"A computer can't understand a handshake," says Jack Schwindler, explaining why he retired after 32 years as a food broker. He missed the face-to-face aspect of the business, which diminished as technology swiftly advanced. So when he and his wife found a defunct marina on Lake Lotawana, where Jack spent his childhood, he found his calling. In 1993, Jack and his wife opened Marina Grog & Galley, and now, Jack says, "I'm shaking hands again."
Marina Grog & Galley is run by a tight-knit crew of longtime employees, including servers who have worked there since 1996. Their menu boasts dry-aged steaks from a local purveyor and fresh fish flown in from Hawaii three times a week. The smell of steaks searing over mesquite charcoal drifts out to the front driveway, creating an aroma that attracts passersby and envious traveling steak peddlers. Other specialties include baby-back ribs crafted from a recipe Jack penned when he was 21 years old, along with a range of seafood specialities.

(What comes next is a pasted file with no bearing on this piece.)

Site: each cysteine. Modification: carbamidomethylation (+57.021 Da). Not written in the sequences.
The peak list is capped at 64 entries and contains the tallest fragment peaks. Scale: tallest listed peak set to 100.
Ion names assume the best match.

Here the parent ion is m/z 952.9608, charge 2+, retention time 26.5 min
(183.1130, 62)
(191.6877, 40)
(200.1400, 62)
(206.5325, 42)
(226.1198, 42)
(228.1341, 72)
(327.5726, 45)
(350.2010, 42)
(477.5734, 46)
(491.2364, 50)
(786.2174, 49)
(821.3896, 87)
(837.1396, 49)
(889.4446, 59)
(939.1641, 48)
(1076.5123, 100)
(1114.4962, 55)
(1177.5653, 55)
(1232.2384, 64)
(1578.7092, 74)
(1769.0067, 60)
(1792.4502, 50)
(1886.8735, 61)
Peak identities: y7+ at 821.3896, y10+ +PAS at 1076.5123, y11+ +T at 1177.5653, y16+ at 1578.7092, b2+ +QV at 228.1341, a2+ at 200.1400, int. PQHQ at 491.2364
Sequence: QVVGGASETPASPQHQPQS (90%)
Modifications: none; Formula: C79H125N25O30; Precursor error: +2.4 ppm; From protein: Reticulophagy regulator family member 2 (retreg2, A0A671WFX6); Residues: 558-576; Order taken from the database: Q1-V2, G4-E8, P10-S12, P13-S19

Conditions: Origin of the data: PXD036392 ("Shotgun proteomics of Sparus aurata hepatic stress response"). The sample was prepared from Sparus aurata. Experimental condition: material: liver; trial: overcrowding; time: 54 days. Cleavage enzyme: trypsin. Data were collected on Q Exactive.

Every night, Jack visits with guests at the tables arranged around the dining room, which look out at the lake or a 1,500-gallon saltwater tank that houses a 48-foot living reef. Leather seats in cobalt blue comfort backs, and stone fireplaces warm the stone walls and light wood around the restaurant. Outdoor tables along the water seat up to 150 people, and on-deck fireplaces keep diners comfortable. "Something happens every night in the restaurant business," says Jack, and he doesn't want to miss a minute of it.
Wine and dine at Summit Grill and Bar in Lee'S Summit.
This restaurant's fully stocked bar is a perk for patrons who enjoy a fine wine (or more) with their meal.